What is it? 29+, oh no not another wheel size I hear you say? The Trek Stache is a hardtail based around the 29” wheel platform utilising 3.0” tyres. Trek have spent the last 4 years developing what was called 'Project Weird', an in-house research project based around frame geometry and trying to figure out just how short a chainstay length was possible with a larger tyre. These experiments led to developments that would eventually make their way onto the Stache, including the sliding Stranglehold dropouts that allow the bike to have 420mm chainstays, which is short even for bikes with 'normal' sized tires, and extremely impressive when considering the wheel dimensions of the Stache. To enable these short stays, Trek have worked with SRAM to develop the new Boost wheel spacing offering. The goal with the new bike was to have something that was enjoyable to ride everywhere (this is NOT a fat bike), although with an admittedly different on-trail feel than what most riders are used to. The model in review here is the Stache 5 which is totally rigid, albeit fitted with a carbon rigid fork taken from the popular Trek Superfly (US only model). The Stache 5 does come with a 1x10 drivetrain but my intention was always to make this Single Speed. Reasons for purchase For many years I have ridden and raced Single Speed – we’re not going to discuss the merits of gears ‘v’ single speed in this review! It was at the European Single Speed Championship I first became aware of the 29+ format as the then (and current) World SS Champion was riding a custom made frame with the larger tyres. Yes, they do look quite a bit larger than a standard 29er tyre but they really do look in proportion with the rest of the bike. This had me thinking: one of the biggest advantages of riding 29” over 26” is momentum, which is critical for single speeding. As 29+ has a theoretical overall diameter of 31” then this would surely make an amazing single speed bike, right? Initial investigations found that it was possible to have custom titanium frame manufactured or go with a heavy steel frame from a more main stream manufacturer. Ultimately neither option was ideal due to cost and a resistance to have an unwieldy bike in the fleet. When Trek announced their 2016 bikes part way through 2015, I placed my order to secure one of the first bikes into the country. The main reason for the purchase was 29+ but I was intrigued by the Stranglehold drop out adjustment which would allow me to run the bike as single speed without the need for a chain tensioner. Initial impressions WOW those tyres are BIG! The bike is a real eye turner. This is mainly down to the colour but when you look at the thought that has gone into the frame design it is easy to understand where the 4 years of development has gone. It just looks right as the proportions are spot on. Out of the box this bike comes in at 26lb, which considering the price (£1300), the width of the rims and size of the tyres is a really good weight. Immediately 2lbs can be shed by going tubeless (yes the tubes do weigh 1lb each!) but it should be noted that the bike comes with tubeless ready rims, tubeless ready tyres, rim tape is already fitted and the tubeless valves are supplied with the accessories so it’s a relatively easy fix. Removing the gears, adding carbon bars, swapping out for a shorter stem and a layback seatpost has taken the total bike weight to 22lbs which would be deemed light for a 29+ bike. How it rides… Looking down on to that front tyre is very strange at first but you soon adapt. It does take a little bit more effort to get up to speed, but once it gains momentum it'll cruise right along, with nowhere near the amount of rolling resistance I'd anticipated despite the massive footprint of each tyre. When it comes to technical sections, the extra rollover ability that 29ers possess is one of their biggest strengths, and the Stache’s supersized dimensions take this to the next level. Roots and rocks simply disappear under the wheels, squashed beneath the 3” Chupacabra rubber. The traction available is truly unbelievable, again proving why this makes a perfect single speed bike as you need as much help as possible to push the gearing on the climbs – the footprint is almost 50% larger than a standard 29er tyre which explains why the tread pattern is pretty minimal. The tyres have a very round, low profile tread and the high volume allows them to be run at much lower pressures than normal – I have found 11 psi to be perfect for my local trails. The front end is dialed in to fun mode. With a 50mm stem fitted, the 730mm bars allow you to muscle the wheels into bends and through roots and rock gardens. Handling is accurate and it is great fun to ride. The low bottom bracket height keeps your weight low, meaning the bike is happy being pushed deep into corners. Grip in the corners is so high that you will have to recalibrate your senses – this bike just keeps on gripping, well passed what would be deemed acceptable on a standard 29er tyre. It is important to note that swapping back to ride a standard 29er bike could be quite alarming as it will not offer the grip levels you have become accustomed to! Verdict The Trek Stache is a fun bike and I would challenge anyone who doesn’t agree. From the levels of grip and compliance of the larger volume tyres, to the playful nature of the geometry, this a worthy bike to own. These assets provide a fun bike with a great spec for a compelling price. I am sure that Trek will sellout of Stache’s in the coming months. For the Stache 5, I think setting this up as single speed has allowed further exploitation of those assets as they emphasise what is important (and necessary) to single speed effectively: grip, momentum, responsiveness and an effective chain tensioning mechanism. Could I ride 29+ all the time? Yes, but what would I do with my other bikes…….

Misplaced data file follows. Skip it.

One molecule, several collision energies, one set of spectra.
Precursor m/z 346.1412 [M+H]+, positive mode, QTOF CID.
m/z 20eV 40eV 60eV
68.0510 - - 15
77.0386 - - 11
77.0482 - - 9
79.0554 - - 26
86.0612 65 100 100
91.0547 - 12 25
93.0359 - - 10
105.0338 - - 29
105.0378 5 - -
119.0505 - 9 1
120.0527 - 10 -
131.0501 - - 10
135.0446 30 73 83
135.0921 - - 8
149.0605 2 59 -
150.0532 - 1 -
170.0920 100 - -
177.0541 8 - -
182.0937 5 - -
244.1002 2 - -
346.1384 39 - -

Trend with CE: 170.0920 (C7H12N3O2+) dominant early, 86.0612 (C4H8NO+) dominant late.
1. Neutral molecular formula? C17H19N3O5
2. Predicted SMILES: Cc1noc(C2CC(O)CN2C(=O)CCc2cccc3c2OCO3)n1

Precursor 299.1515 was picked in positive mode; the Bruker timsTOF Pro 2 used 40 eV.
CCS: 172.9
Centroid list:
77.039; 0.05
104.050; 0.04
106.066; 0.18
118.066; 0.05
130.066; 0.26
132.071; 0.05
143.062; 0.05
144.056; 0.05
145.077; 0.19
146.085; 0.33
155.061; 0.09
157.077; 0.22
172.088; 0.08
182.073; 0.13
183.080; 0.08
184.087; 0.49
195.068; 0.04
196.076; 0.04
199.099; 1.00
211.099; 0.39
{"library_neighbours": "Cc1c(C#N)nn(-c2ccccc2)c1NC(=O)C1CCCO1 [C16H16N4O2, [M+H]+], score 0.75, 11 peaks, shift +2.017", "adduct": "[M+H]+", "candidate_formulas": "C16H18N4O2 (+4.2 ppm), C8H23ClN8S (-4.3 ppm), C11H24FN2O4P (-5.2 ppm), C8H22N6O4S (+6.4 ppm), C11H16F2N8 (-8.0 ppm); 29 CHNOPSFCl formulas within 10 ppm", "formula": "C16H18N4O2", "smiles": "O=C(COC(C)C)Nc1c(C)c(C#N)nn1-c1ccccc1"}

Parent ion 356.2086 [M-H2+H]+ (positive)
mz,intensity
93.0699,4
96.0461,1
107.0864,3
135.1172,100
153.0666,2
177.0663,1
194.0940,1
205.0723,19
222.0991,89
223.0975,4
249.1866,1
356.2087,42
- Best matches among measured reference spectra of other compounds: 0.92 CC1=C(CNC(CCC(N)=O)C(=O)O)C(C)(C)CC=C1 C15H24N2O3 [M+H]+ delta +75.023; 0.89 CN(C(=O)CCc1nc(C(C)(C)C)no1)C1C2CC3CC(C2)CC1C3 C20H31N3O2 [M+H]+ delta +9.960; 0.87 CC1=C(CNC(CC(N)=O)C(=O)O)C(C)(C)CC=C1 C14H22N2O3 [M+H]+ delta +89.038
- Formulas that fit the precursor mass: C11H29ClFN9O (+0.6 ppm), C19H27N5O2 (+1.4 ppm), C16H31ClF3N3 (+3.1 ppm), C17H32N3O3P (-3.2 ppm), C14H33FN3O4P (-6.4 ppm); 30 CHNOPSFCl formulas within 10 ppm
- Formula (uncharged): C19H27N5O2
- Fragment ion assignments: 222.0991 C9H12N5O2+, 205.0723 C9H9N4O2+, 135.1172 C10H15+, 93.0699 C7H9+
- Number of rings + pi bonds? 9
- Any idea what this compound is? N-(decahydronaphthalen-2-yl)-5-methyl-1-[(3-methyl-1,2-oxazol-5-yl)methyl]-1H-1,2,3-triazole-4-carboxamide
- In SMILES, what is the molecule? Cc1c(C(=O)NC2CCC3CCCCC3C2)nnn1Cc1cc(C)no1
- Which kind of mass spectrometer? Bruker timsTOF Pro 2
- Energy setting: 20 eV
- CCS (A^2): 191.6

Friday 20th November 2015